Ozone, a ubiquitous air pollutant in ambient air, is derived from photochemical reactions involving hydrocarbon vapors and nitrogen oxides. Epidemiological, clinical and experimental studies indicate that inhalation exposure to ozone causes a variety of usually reversible lung changes in the upper airways characterized by reduced pulmonary function, airway hypersecretion, epithelial cell damage and pulmonary inflammation (reviewed by Koren et al., 1989; Lippmann, 1989). Since pulmonary symptoms occur at ozone levels frequently encountered in urban areas of the United States, considerable efforts have been undertaken to identify safe levels in human populations as well as specific mechanisms of action. Regarding mechanisms of action, the current consensus is that the initial adverse effects of ozone may be attributed to its direct oxidant damage of cellular lipids and proteins in pulmonary epithelial cells, particularly in the centriacinar region, followed by an inflammatory response. The exact role of the ensuing inflammatory response, which probably originates at the site of the epithelial damage and not the alveolar macrophage as once thought, is still unclear. Most likely the inflammatory response contributes predominantly to repair process following acute exposure and exacerbates damage following chronic or high-dose exposure. Deciphering the specific contributions of the direct chemical-cell event from the ensuing inflammatory response in the toxicological process is a daunting task, as exemplified by recent observations involving the complex pathology of Alzheimer's disease (reviewed by Akiyama et al., 2000). In this case highly insoluble amyloid ß peptide deposits and neurofibrillary tangles provide stimuli for a complex inflammatory process involving mediators such as complement, cytokines, and acute phase reactants; over time this significantly exacerbates the very pathogenic process that gave rise to it. Ongoing studies conducted in the laboratory of J. R. Harkema (see References section of the article by Wagner and colleagues in this issue of Toxicological Sciences, pp. 338–347), describing ozone-induced mucous cell metaplasia (MCM), serve to illustrate the complexity of the inflammatory response. Using various cellular and molecular techniques, they determined that the sequence of events leading to ozone-induced MCM includes cell damage, neutrophilic inflammation, epithelial necrosis and exfoliation, followed by epithelial cell proliferation and hyperplasia and finally the appearance of mucous cells. Furthermore, this response is promoted by airway endotoxin. In the study presented by Wagner and colleagues in this issue, the authors utilize endotoxin to promote ozone-induced MCM and have confirmed that neutrophilic inflammation is required to enhance MCM. This study also presents data confirming that the expression of mucin-specific genes occurs at a very early time-point following endotoxin exposure, and in the absence of neutrophils. This is an important observation as it suggests that two distinct signaling events are required for MCM; one signal induces gene expression, and the other is responsible for protein synthesis or release. What is the therapeutic implication if two responses, acting at different times, are required to act in concert to produce a product, particularly if one response results from a chemical-cell interaction (i.e., ozone-epithelium) and the other represents an inflammatory mediator?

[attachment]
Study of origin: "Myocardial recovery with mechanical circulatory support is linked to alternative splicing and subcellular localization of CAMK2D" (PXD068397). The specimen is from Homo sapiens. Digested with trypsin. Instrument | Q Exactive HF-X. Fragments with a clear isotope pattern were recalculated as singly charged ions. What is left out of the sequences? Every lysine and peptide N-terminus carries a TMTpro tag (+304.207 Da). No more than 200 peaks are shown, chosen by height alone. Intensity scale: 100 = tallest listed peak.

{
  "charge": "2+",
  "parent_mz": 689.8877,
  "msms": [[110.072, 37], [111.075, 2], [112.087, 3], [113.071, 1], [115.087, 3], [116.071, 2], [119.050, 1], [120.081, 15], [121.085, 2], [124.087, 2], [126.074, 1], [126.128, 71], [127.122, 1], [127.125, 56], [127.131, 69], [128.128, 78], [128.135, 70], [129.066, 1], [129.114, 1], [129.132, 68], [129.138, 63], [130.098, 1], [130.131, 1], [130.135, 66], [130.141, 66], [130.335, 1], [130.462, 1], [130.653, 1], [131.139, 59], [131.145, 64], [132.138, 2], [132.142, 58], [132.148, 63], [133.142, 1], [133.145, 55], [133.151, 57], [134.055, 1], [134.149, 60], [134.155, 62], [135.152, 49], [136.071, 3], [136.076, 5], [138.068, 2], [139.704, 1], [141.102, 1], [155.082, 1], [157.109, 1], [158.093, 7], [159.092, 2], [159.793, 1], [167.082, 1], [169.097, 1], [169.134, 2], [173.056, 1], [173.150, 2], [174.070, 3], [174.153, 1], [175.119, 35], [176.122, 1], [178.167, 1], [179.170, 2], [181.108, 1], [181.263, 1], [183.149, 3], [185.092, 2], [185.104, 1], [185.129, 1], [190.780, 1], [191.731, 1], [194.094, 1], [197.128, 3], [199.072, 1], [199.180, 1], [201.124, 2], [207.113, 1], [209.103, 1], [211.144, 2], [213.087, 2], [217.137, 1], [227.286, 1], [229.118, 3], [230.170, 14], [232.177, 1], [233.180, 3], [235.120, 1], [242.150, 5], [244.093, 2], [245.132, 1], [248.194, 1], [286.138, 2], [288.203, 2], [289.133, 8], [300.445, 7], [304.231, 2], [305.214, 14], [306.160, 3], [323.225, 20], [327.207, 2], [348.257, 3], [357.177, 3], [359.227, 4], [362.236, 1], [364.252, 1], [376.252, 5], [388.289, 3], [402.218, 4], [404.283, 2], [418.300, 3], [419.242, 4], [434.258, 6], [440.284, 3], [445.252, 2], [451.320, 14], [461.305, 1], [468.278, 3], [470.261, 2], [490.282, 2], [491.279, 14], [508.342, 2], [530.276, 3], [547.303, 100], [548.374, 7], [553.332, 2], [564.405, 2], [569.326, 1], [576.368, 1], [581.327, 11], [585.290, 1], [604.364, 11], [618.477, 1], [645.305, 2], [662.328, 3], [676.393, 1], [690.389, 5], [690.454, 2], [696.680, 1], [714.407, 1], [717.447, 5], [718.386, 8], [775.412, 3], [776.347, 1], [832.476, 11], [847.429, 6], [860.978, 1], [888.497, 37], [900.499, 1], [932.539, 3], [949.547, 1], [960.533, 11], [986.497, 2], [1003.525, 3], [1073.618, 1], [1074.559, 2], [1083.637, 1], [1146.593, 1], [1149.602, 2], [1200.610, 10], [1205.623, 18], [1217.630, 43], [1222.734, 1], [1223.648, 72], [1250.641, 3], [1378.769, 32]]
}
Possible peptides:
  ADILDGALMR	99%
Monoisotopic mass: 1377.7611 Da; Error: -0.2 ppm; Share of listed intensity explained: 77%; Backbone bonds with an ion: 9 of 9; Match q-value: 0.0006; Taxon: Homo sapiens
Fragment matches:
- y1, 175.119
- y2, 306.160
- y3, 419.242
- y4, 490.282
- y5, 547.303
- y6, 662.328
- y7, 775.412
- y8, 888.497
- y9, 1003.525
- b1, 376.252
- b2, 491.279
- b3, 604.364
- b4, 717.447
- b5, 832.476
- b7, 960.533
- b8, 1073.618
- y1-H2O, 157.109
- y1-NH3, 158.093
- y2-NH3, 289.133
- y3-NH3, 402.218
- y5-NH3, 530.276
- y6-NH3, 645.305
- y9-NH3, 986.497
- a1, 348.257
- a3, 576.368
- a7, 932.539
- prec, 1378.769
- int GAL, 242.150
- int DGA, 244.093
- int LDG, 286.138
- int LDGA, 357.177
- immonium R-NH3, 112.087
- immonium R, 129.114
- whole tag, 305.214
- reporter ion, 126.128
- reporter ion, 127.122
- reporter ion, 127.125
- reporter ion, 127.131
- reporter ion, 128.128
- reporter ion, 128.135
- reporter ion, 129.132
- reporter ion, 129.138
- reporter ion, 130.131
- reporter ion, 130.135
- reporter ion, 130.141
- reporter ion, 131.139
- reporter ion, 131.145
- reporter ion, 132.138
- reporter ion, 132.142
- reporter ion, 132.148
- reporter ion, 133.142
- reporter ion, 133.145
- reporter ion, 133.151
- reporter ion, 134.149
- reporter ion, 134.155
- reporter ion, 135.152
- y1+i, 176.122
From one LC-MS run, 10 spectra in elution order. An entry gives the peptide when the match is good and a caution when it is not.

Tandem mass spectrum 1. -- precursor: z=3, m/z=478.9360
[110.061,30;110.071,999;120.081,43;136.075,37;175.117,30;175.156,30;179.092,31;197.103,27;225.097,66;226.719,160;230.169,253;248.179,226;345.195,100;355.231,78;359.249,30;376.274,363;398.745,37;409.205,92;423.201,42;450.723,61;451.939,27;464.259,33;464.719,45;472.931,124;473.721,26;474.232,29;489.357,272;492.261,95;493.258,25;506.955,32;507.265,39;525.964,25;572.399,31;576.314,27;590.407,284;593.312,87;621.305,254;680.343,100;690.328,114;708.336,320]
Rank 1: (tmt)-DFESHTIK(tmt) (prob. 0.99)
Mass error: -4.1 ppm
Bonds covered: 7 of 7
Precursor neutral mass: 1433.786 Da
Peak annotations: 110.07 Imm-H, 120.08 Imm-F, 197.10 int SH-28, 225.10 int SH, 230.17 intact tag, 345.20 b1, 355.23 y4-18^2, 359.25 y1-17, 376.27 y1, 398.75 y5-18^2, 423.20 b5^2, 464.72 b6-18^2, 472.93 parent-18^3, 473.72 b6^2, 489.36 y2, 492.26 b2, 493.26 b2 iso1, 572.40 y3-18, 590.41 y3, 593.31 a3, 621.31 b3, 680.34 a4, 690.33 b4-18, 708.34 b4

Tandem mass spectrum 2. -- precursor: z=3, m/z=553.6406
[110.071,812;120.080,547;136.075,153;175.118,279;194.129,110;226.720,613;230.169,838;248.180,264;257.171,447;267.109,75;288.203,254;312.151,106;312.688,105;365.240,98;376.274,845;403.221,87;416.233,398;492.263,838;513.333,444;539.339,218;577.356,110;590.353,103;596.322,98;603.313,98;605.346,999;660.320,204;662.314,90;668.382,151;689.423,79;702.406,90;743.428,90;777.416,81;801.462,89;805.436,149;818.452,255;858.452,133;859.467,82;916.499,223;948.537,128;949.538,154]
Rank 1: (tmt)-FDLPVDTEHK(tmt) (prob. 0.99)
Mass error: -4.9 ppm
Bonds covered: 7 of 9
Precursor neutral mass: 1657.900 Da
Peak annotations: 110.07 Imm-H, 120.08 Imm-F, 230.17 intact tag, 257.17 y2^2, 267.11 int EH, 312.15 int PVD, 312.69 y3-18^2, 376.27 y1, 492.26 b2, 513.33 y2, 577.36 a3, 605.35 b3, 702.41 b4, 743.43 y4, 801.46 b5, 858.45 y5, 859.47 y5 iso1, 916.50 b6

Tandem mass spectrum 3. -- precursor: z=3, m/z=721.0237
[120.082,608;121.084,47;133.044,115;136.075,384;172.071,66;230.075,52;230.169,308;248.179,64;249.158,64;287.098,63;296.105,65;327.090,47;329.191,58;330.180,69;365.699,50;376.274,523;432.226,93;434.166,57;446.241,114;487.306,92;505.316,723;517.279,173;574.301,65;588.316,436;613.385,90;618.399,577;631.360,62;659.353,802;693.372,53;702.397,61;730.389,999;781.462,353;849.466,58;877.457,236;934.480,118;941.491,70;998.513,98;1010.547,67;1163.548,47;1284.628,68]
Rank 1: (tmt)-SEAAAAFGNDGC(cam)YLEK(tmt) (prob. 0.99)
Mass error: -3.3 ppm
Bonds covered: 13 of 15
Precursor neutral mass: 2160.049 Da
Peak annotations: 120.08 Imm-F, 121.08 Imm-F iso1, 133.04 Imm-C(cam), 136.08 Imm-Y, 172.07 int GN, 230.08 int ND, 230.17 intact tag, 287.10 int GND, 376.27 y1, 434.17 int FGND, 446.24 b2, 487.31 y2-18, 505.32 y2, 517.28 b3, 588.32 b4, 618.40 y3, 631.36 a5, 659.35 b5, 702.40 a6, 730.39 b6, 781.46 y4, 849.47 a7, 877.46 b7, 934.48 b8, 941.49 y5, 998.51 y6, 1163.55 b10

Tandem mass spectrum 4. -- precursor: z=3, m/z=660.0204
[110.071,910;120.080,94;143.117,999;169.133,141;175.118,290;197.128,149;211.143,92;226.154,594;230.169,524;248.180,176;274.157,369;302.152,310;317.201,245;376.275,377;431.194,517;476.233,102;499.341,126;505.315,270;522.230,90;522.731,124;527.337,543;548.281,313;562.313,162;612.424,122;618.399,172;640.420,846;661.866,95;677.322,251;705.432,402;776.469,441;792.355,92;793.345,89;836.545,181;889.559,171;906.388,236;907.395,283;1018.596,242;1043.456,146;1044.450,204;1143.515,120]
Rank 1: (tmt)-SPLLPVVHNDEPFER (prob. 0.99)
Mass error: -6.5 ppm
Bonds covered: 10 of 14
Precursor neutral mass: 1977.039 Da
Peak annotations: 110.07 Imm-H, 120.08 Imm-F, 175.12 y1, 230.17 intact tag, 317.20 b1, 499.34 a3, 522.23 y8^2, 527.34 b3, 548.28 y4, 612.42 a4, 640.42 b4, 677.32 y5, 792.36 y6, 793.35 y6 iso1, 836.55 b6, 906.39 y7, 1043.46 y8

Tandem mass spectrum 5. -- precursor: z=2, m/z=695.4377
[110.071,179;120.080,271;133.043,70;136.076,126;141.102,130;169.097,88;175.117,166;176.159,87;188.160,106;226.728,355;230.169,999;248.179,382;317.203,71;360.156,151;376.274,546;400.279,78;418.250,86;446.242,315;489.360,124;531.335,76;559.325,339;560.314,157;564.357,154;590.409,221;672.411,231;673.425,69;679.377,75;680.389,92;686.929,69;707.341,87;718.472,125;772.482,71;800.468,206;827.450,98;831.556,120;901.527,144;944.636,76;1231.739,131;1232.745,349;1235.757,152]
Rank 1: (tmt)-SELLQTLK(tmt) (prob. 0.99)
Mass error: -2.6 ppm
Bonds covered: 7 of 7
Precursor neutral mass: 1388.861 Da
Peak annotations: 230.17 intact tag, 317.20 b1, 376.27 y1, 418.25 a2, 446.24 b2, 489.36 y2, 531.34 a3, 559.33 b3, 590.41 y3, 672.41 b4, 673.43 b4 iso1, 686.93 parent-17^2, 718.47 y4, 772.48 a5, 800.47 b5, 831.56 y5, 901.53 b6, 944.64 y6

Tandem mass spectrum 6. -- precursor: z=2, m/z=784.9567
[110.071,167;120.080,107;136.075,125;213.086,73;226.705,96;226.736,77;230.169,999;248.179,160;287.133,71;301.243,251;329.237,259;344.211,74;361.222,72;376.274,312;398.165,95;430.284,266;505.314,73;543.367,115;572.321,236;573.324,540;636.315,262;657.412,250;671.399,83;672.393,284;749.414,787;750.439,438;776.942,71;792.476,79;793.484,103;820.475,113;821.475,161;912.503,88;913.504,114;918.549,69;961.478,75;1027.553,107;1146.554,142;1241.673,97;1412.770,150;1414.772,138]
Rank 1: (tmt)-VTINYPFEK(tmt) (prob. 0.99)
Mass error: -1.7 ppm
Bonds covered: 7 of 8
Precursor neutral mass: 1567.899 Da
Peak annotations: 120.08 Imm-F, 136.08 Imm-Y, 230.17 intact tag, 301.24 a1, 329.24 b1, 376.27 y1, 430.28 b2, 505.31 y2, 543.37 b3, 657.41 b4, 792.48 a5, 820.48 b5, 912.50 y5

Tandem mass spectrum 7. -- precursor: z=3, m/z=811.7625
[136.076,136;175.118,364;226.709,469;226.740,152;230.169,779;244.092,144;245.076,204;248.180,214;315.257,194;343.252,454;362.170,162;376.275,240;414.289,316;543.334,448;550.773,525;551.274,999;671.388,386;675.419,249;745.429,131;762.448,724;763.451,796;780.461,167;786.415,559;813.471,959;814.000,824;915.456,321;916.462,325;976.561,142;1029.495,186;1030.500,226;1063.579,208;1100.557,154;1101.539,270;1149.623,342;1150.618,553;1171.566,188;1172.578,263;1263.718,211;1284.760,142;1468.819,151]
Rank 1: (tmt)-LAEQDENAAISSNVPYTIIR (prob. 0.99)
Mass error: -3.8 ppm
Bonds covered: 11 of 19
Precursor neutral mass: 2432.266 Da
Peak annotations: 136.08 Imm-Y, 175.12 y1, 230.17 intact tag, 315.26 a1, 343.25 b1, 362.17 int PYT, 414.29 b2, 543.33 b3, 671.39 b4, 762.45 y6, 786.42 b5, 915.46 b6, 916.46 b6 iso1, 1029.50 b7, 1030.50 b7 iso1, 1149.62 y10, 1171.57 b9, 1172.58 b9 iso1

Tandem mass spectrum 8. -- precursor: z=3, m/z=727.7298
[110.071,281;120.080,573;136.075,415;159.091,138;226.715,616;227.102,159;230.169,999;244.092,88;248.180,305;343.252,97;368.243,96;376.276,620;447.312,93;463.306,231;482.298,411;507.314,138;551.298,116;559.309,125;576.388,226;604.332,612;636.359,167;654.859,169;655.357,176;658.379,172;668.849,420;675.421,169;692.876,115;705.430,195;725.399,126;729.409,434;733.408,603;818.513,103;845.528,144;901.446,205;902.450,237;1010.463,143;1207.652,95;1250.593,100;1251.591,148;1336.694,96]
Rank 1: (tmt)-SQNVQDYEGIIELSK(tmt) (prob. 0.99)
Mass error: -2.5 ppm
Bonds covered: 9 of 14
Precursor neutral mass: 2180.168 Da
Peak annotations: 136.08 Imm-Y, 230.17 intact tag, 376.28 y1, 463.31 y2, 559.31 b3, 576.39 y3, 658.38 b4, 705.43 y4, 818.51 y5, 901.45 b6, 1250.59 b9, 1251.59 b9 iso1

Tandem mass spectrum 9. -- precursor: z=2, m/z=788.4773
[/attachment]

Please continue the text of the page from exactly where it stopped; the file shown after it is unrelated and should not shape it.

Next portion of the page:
Pollutants; Photochemical-reactions; Hydrocarbons; Vapors; Nitrogen-oxides; Inhalation-studies; Exposure-levels; Pulmonary-function; Pollution; Epidemiology; Clinical-tests; Pulmonary-system-disorders; Respiratory-system-disorders; Lung-disorders; Airway-resistance; Airway-obstruction; Laboratory-testing; Exposure-assessment
Toxicology and Molecular Biology Branch, Health Effects Laboratory Division, National Institute for Occupational Safety and Health, 1095 Willowdale Road, Morgantown, WV 26505